Here is an overview of two of the most widespread techniques being used to commit online fraud, as well as some practical tips to protect your personal security.
Phishing: This is one of the most popular methods of online fraud. Phishing, or "spoofing," is a scheme whereby users are sent fake emails that claim to be from a legitimate source. The email directs the user to a counterfeit website where they are asked to update personal information, such as passwords and user names or credit card, Social Security, and bank account numbers. By hijacking brand names of banks, online retailers, and credit card companies, phishers often convince recipients to respond.
Crimeware: This is a class of computer programs designed exclusively to facilitate online identity theft. Cyber thieves use a variety of techniques to steal confidential data through crimeware, including:
- Secretly planting keystroke loggers onto a user's computer to collect sensitive data -- such as login and password information for online bank accounts -- and reporting the data back to the thief.
- Redirecting a user's browser to a counterfeit website controlled by the thief even when the user types the website's proper address in the address bar.
- Stealing passwords cached on a user's system.
This type of scam received national attention several years ago when it was revealed that business executives at major U.S. firms were the targets. The "bait" used to lure the recipient was an official-looking subpoena from the U.S. District Court in San Diego. When recipients clicked on the document to view it, software designed to collect keystroke data was secretly installed on their computers. It was estimated that thousands of people fell victim to this scam.
Play It Safe
The Federal Bureau of Investigation estimates that online scams were responsible for approximately $782 million in losses in 2013.1 With the number and sophistication of online scams increasing, there are some basic recommendations you can follow to help avoid becoming a victim.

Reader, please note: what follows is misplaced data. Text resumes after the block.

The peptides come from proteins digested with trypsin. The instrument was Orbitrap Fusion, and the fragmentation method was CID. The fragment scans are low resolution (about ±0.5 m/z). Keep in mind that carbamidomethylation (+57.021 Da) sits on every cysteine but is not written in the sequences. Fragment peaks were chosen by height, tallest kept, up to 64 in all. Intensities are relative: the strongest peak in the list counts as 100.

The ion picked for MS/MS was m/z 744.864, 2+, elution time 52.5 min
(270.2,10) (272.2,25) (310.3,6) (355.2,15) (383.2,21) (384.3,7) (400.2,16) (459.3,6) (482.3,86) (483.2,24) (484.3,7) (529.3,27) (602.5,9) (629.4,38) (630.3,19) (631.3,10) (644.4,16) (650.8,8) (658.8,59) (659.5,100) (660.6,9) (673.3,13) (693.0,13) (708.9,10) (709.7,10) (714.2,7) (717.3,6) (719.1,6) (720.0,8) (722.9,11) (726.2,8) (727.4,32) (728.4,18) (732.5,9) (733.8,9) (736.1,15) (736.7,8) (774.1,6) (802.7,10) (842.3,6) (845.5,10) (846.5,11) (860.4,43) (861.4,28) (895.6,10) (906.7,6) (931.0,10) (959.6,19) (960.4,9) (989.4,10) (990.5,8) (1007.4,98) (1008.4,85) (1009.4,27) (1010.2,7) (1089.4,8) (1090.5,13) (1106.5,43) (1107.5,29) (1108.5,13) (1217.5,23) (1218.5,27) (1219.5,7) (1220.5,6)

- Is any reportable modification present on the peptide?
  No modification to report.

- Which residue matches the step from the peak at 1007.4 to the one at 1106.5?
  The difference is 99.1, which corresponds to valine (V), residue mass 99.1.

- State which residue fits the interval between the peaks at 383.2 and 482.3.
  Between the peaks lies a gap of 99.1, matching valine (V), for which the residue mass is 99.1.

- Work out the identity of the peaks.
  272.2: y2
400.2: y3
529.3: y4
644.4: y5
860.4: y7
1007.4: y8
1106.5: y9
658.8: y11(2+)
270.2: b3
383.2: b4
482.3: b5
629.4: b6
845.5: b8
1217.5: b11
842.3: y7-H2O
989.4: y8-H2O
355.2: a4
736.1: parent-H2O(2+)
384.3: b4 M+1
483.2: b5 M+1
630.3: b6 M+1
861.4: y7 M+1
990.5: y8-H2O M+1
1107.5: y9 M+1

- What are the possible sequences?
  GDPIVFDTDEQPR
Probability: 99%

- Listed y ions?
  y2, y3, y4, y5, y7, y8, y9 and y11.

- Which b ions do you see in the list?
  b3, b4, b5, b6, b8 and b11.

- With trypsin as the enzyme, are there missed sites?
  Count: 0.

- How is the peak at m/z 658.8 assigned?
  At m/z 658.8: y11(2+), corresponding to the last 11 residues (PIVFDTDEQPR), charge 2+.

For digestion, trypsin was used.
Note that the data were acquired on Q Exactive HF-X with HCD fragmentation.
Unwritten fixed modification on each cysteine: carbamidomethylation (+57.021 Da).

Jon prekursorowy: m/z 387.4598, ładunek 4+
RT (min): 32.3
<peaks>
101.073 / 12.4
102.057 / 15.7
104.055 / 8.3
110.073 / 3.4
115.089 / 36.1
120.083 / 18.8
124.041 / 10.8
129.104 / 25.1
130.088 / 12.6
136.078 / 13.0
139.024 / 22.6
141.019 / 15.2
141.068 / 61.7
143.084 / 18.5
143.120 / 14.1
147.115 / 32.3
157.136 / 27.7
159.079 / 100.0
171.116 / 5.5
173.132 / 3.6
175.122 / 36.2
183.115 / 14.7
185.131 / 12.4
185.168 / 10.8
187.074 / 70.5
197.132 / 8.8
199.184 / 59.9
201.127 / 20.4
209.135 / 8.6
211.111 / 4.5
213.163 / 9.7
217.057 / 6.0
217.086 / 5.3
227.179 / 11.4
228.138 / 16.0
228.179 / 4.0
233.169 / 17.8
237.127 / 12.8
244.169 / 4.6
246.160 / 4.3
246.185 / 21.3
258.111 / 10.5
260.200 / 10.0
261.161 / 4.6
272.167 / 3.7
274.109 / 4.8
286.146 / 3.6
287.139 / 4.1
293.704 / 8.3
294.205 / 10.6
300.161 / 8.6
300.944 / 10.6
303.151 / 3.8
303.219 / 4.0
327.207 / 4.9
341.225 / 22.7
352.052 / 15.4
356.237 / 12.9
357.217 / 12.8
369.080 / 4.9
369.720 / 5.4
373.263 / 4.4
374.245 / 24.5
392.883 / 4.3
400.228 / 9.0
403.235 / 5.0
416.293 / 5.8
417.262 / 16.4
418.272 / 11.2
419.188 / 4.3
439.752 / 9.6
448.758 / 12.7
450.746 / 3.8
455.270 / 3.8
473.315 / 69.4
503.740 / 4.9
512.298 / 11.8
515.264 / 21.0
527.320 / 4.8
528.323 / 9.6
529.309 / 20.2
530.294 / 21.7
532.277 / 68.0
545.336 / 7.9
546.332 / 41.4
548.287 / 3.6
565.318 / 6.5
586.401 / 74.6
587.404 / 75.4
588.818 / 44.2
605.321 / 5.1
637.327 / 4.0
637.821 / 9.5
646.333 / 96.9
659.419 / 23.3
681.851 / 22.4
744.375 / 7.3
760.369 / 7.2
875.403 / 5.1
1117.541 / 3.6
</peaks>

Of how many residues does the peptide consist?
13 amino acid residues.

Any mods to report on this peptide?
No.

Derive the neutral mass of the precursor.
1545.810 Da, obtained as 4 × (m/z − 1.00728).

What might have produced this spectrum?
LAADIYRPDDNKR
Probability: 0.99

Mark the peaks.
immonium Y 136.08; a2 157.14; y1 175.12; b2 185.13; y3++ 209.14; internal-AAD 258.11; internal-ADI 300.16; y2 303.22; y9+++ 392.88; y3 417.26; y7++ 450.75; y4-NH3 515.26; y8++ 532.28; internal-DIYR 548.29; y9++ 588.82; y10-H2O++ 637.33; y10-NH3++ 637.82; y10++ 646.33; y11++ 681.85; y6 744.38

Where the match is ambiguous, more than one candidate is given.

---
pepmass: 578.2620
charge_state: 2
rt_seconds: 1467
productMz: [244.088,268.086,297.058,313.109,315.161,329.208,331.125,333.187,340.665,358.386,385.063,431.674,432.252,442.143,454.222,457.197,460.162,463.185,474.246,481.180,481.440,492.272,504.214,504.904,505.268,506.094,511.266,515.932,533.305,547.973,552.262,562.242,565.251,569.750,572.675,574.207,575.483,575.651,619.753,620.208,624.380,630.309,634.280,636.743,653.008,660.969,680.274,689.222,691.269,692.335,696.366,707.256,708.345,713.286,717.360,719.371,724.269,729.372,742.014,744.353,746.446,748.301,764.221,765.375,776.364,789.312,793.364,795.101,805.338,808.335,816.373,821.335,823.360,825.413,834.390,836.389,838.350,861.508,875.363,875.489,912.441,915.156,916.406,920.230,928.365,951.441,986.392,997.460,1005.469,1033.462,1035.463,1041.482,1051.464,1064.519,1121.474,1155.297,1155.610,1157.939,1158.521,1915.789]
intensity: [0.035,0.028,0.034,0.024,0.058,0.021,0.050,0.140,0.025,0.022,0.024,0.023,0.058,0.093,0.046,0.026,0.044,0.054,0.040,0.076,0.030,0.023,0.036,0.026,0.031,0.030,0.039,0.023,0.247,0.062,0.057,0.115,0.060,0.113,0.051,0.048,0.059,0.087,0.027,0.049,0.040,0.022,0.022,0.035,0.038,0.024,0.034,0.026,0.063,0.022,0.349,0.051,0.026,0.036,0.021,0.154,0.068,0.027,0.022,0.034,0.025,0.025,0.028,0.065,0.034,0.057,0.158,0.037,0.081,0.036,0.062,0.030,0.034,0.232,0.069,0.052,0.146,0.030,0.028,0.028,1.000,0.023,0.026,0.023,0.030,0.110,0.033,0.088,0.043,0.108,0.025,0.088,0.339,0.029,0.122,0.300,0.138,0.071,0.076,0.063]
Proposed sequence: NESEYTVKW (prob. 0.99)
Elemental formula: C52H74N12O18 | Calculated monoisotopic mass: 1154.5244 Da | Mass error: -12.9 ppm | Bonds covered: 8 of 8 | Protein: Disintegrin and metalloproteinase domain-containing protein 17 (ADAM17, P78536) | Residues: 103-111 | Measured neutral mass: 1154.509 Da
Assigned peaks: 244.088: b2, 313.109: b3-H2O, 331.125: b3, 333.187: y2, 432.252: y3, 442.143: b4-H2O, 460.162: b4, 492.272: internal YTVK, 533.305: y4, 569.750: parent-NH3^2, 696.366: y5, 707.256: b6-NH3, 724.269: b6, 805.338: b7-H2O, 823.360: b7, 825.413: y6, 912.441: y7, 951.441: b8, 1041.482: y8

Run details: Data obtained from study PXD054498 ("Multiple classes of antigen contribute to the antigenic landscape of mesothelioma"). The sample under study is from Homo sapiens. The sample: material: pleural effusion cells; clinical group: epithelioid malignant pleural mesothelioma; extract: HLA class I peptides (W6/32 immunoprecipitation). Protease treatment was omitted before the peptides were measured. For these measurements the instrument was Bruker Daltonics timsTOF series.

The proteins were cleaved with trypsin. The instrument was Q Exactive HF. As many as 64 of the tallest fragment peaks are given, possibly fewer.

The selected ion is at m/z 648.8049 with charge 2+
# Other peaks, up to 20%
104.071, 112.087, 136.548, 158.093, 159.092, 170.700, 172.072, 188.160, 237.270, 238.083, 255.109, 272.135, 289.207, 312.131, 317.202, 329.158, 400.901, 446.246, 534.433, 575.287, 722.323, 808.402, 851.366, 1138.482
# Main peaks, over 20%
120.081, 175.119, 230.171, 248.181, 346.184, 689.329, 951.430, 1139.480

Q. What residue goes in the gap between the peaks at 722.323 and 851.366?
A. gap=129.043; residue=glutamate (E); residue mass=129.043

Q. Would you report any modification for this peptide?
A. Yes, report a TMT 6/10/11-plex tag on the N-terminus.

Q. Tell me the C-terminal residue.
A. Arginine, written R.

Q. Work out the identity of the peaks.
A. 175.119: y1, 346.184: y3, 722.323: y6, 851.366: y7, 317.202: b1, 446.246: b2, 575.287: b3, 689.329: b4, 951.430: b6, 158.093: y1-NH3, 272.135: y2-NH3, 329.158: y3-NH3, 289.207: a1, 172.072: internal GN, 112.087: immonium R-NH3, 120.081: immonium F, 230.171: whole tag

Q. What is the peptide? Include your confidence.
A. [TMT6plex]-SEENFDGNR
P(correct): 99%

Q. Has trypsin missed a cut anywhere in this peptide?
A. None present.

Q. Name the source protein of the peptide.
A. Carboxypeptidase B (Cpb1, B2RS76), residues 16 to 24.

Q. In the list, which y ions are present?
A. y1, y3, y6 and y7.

- Don't recognize it? Don't open it. Do not open any email, email attachment, or website link from suspicious or unknown senders.
- Don't give out your info. Be wary of any e-mail that asks for personal information such as passwords or account numbers. Similarly, avoid any email that promises a prize or gift in exchange for completing a survey or answering questions online.
- Blast those pop-ups. These small windows typically appear on or behind the window that you are currently viewing. While many are harmless advertisements, some may contain viruses or software that can monitor your Web activity.
- Be sure sensitive data is encrypted. Always ensure that you are using a secure website -- one that employs state-of-the-art encryption technology -- when submitting credit card data or other sensitive personal information.
- Check your accounts. Regularly log in to your online accounts and check your bank, credit, and debit card statements to ensure all transactions are legitimate.
- Keep your system up-to-date. If your computer's operating system is more than five years old it may not offer the same degree of protection as newer models. Most system manufacturers issue updates and security patches on their websites or automatically through your Internet provider. Similarly, be sure to use the latest Web browser and anti-virus software.
Finally, if you think you've fallen victim to a scam, report it.
The FBI has a Cyber Operations unit devoted to fighting cyber crime. Their Internet Crime Complaint Center is at www.ic3.gov.
1 Federal Bureau of Investigation, Internet Crime Complaint Center, 2013 (most recent available). © 2015 Wealth Management Systems Inc. All rights reserved. Compliance Tracking #517633 Thisarticle was prepared by Standard & Poor's Financial Communications